to remove said tick, a tick storage bag so you can submit it for testing, and some first
aid supplies. The kit also comes with insect repellent,
I assume to prevent more ticks. Ticks can be a serious matter, especially
if they actually embed themselves in your skin, but I’m not totally sold on this kit. If you’re actually prepared enough to carry
a tick kit, you would probably have a first aid kit. Which brings us to the next product from the
same company, the first aid kit. While the name isn’t so creative, the “First
aid kit” is actually a good idea. As is the case with things you hope to never
need, nobody wants to carry a first aid kit, but this one is small enough to be completely
negligible. When riding naked like I prefer to do, even
a mini first aid kit like this one would require that I wear a backpack. So I generally don’t carry one. This can be stored anywhere, including those
two on-bike packs featured earlier in this video. The kit is missing some important items like
butterfly closures, but it does have bandages, gauze, antiseptic wipes, and aspirin. It’s certainly better than nothing, and
it might just be the only first aid kit you’ll actually take with you. So, we’ve been cutting some trail up here
on Berm Peak, and I’ve been using some new tools. Let’s take a look at some of them and see
how they’ve been holding up. First up, are these Fiskars loppers, which
are designed to cut branches two inches or smaller. I’m not going to lie, it was a 2”+ branch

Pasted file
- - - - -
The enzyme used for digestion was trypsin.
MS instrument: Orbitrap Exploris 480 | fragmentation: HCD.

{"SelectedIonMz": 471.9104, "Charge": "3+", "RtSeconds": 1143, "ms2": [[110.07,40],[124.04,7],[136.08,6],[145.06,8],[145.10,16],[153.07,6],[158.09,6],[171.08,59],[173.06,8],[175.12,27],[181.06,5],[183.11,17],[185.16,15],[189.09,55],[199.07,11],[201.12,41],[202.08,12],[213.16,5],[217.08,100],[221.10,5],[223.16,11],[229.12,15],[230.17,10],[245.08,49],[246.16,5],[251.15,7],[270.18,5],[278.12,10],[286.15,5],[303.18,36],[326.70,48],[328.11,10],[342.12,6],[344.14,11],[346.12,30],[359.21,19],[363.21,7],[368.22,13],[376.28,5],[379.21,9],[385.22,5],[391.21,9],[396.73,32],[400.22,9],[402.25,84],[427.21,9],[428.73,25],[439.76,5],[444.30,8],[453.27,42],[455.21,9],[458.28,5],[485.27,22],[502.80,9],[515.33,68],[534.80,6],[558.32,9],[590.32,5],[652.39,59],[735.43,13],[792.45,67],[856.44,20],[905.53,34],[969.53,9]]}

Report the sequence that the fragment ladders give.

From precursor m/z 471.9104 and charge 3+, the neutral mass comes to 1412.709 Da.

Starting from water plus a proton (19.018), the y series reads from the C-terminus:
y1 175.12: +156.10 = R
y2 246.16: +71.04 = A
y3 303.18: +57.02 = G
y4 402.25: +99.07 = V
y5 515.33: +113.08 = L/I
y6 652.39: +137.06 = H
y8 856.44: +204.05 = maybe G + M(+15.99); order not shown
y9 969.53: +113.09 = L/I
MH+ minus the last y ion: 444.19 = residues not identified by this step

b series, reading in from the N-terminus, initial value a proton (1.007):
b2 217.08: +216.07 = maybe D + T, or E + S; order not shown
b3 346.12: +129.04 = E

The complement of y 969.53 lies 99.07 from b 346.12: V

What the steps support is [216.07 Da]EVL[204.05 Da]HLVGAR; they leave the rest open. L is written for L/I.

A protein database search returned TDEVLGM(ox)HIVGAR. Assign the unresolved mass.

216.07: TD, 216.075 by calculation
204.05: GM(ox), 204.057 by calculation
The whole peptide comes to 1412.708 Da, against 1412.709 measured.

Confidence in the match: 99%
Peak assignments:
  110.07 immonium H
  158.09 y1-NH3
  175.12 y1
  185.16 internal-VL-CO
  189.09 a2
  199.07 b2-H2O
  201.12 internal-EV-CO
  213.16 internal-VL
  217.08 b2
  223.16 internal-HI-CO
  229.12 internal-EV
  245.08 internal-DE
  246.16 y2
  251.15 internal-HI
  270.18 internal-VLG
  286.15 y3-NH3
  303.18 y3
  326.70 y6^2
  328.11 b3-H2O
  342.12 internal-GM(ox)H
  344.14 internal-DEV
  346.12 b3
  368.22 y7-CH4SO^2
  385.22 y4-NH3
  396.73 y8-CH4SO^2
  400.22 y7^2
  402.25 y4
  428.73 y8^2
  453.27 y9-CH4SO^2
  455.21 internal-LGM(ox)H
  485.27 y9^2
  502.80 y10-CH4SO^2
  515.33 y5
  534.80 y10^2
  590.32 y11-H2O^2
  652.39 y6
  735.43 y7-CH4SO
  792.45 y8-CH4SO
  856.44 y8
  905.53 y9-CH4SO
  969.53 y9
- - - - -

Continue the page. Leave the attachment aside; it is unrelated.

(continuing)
that caused these to bind up and damage the cutter, but these bad boys are still going
strong. Even with a damaged blade, it takes very little
effort to muscle these things through limbs, and I can’t deny that they were worth $40. Like most loppers, these are a little awkward
to use on smaller stuff since you still need to open the handles so wide, but that’s
even more apparent on these since they have this gear that gives you more leverage. Since buying these a couple months back they’ve
been left outside and put through a lot more abuse than a typical homeowner would subject
them to, so it’ll be interesting to see if they survive another season. Next up, these machetes. I have two, because sometimes I have friends
over. Everyone wants to use this one, which I call
the cricket because it’s made by CRKT. It’s clearly the better of the two in pretty
much every way. It cuts better, holds an edge for longer,
and has a more ergonomic handle. But it’s also almost twice the cost at $50. For that, you’re obviously getting pretty
good steel, and a great factory edge that is still going strong. It also comes with a sheath which I prefer
not to use. If I were to get an additional machete, it’d
be this one, but that doesn’t mean I don’t like the other. This $30 machete is made by Cold Steel, which
may ring a bell. They have this YouTube channel where they
demonstrate products like these—barbarically. I doubt they’re using the factory edge to
cut this rope or any of this other stuff, as it comes pretty blunt. But with a little sharpening this thing is
no joke. It has a lot of weight to it which adds to
its destructive power, and the flat end kind of doubles as a rake. When friends come over, this is usually the
machete I reach for, and it’s for a pretty shallow reason: It looks cool. The blunt end is just looks super brutal. It takes a couple more swings to get the job
done, but I like it anyway. So that’s it. I hope you enjoyed watching me demonstrate
this stuff, and as we build more on Berm Peak we can hopefully include some more of these
trail tools in future videos. Of course, that also means more bike stuff. As always, thanks for riding with me today,
and I’ll see you next time.